To take both safety and efficacy into consideration in clinical
trials, [1] suggested testing composite hypothesis by testing noninferiority/
superiority or equivalence of safety and efficacy as
compared to a control (e.g., placebo control or active control). As
an example, a commonly considered composite hypothesis is that
*H*_{0} :not *NS* versus *H*_{a} : *NS* where N represents testing for noninferiority
in efficacy and S is for testing superiority in safety. Under
the composite hypothesis, it is of interest to examine the impact of
power calculation for sample size requirement when switching
from testing a single hypothesis (i.e., for efficacy alone) to testing a
composite hypothesis (i.e., for both safety and efficacy).

In the next section, several composite hypotheses which will
take both safety and efficacy into consideration are proposed. In
Section 3, for illustration purpose, statistical methods for testing
the composite hypothesis that *H*_{0} : not *NS* versus *H*_{a} : *NS* are
derived. Section 4 studies the impact on power calculation for
sample size requirement when switching from testing for a single
hypothesis (for efficacy alone) to testing for a composite hypothesis
(for both safety and efficacy). In Section 5, some concluding remarks
are provided.

#### Hypotheses for Clinical Evaluation

In clinical trials, for clinical evaluation of efficacy, commonly
considered approaches include tests for hypotheses of superiority
(S), non-inferiority (N), or (therapeutic) equivalence (E). For safety
assessment, the investigator usually examines the safety profile
in terms of adverse events and other safety parameters such as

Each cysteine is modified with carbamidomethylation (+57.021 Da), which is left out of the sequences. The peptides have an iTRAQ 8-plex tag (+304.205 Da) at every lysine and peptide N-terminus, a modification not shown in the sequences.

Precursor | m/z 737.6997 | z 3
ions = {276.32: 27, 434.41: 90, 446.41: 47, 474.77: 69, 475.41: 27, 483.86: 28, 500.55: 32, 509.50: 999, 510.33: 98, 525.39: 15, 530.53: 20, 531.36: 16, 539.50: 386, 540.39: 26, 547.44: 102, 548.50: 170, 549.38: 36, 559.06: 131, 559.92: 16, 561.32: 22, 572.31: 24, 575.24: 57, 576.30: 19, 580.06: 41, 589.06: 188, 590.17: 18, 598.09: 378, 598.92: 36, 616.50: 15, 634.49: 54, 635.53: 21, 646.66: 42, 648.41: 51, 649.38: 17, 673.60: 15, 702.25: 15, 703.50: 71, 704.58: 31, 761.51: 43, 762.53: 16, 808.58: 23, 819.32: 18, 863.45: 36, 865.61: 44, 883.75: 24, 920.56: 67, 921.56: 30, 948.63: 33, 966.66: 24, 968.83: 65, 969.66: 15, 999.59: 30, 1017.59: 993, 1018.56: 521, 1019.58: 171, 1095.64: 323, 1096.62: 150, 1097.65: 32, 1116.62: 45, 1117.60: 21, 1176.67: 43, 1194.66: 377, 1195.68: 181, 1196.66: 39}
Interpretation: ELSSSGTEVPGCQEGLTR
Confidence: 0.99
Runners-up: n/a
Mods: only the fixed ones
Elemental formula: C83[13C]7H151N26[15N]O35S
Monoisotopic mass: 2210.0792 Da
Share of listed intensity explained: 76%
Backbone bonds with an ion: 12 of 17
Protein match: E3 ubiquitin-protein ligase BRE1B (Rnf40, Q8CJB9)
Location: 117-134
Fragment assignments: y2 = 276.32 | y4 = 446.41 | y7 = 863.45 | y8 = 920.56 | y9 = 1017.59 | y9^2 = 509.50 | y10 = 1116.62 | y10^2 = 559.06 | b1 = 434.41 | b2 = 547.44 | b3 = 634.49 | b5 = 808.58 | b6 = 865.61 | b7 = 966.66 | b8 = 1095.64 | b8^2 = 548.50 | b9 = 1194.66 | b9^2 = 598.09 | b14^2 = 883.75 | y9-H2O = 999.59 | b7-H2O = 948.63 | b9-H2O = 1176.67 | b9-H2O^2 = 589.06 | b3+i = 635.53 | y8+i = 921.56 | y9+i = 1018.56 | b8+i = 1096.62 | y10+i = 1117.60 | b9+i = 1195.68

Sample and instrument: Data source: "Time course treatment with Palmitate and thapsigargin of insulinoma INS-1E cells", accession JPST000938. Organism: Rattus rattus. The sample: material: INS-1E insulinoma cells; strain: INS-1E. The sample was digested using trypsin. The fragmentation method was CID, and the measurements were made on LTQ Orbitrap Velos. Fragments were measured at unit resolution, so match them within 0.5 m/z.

laboratory testing to determine whether the test treatment is
either better (superiority), non-inferior (non-inferiority) or similar
(equivalence) as compared to the control. As an alternative to the
traditional approach, [1] suggested testing composite hypothesis
that will take into consideration both safety and efficacy. For
illustration purpose, Table 2 provides a summary all possible
scenarios of composite hypotheses for clinical evaluation of safety
and efficacy of a test treatment under investigation. Statistically, we would reject the null hypothesis at a prespecified
level of significance and conclude the alternative
hypothesis with a desired power. For example, the investigator may
be interested in testing non-inferiority in efficacy and superiority in
safety of a test treatment as compared to a control. In this case, we
can consider testing the null hypothesis that *H*_{0} :not *NS* , where N
denotes the non-inferiority in efficacy and S represents superiority
of safety. We would reject the null hypothesis and conclude the
alternative hypothesis that : *H*_{a} : *NS* , i.e., the test treatment is
non-inferior to the active control agent and its safety profile is
superior to the active control agent. To test the null hypothesis
that 0 H : not NS , appropriate statistical tests should be derived
under the null hypothesis. The derived test statistics can then be
evaluated for achieving the study objectives with a desired power
under the alternative hypothesis. The selected sample size will
ensure that the intended trial will achieve the study objectives of (i)
establishing non-inferiority of the test treatment in efficacy and (ii)
showing superiority of the safety profile of the test treatment at a
pre-specified level of significance.

Note that for testing *H*_{0} :not *NS* versus : *H*_{a} : *NS* , the
alternative hypothesis is that the test treatment is non-inferior (N)
in efficacy and superior (S) in safety. Thus, the null hypothesis is not
NS, i.e., the test treatment is inferior in efficacy or the test treatment
is not superior in safety. Thus, the null hypothesis actually consists
of three subsets: (i) the test treatment is inferior in efficacy and
superior in safety; (ii) the test treatment is non-inferior in efficacy
and not superior in safety; (iii) the test treatment is inferior in
efficacy and not superior in safety. It would be complicated to